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Virus Infection at Erie County Medical Center Forces Computer System Shutdown

A computer virus sent via email to staff at Erie County Medical Center in Buffalo, New York – the main teaching hospital used by the University of Buffalo – has forced the hospital to shut down its entire computer system, parts of which remain out of action three days later.

The incident occurred in the early hours of Sunday morning. IT staff reacted promptly and shut down email and took the entire computer system offline as a precaution to prevent the spread of the virus. The IT team, assisted by external security experts, is working to systematically restore its systems. That process is expected to take several days, although most computer systems at the hospital have now been brought back online. The hospital’s email system is still not operational and its website is still inaccessible. The hospital has a backup of all data, including patients’ health information. A full recovery is therefore expected.

Staff at the hospital have been forced to temporarily work with pen and paper while the IT security incident is resolved. Communication between care teams has continued using ECMC’s proprietary text messaging system. A spokesperson for the hospital says operations are continuing as normal and patient services have not been affected.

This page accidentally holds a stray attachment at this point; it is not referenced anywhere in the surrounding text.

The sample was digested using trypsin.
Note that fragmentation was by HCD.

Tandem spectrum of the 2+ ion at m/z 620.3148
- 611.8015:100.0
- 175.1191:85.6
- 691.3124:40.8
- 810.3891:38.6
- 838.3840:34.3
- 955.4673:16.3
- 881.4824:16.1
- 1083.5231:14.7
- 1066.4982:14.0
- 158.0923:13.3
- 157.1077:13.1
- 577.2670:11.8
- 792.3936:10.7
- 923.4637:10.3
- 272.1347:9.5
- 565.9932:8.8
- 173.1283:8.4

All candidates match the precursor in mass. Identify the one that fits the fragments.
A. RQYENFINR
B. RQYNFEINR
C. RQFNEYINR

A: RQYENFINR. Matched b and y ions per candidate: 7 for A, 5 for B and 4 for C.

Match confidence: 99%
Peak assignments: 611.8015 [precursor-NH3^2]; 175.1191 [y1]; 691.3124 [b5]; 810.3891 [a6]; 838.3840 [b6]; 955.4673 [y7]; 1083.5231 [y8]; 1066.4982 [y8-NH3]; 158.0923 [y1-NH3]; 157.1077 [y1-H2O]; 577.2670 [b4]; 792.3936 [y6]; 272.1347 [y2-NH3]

Peter K. Cutler, ECMC’s Vice President of Communications and External Affairs, said “We have concerns about the motivation that led to this virus, and we are working with the appropriate agencies to determine the validity of whatever information we’ve received as a result of this virus coming into our system.”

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The hospital is “confident that no patient information has been compromised,” however, at this stage, that cannot be entirely ruled out. The investigation into the attack is continuing and once systems have been restored, ECMC will be conducting a complete post-infection analysis to ensure that no further malware or viruses remain on its system. Law enforcement agencies, including the FBI, have been notified of the cyberattack.

The nature of the virus has not been disclosed, although the incident bears the hallmarks of a ransomware infection. Targeted ransomware attacks on hospitals are occurring, with at least one malicious actor using Philadelphia ransomware to attack hospitals and encrypt data. Those attacks started in the third week of March.

A decryptor has been released to unlock files encrypted by Philadelphia ransomware, although many ransomware variants have yet to be cracked. Decrypting data is only possible if a ransom is paid, something the FBI and other law enforcement agencies strongly advise against.

In order to ensure a complete recovery from a ransomware attack is possible, healthcare organizations must regularly backup their data and test those backups to make sure data can be recovered in the event of a disaster.

Author: Steve Alder is the editor-in-chief of HIPAA Journal. Steve is responsible for editorial policy regarding the topics covered on HIPAA Journal. He is a specialist on healthcare industry legal and regulatory affairs, and has several years of experience writing about HIPAA and other related legal topics. Steve has developed a deep understanding of regulatory issues surrounding the use of information technology in the healthcare industry and has written hundreds of articles on HIPAA-related topics.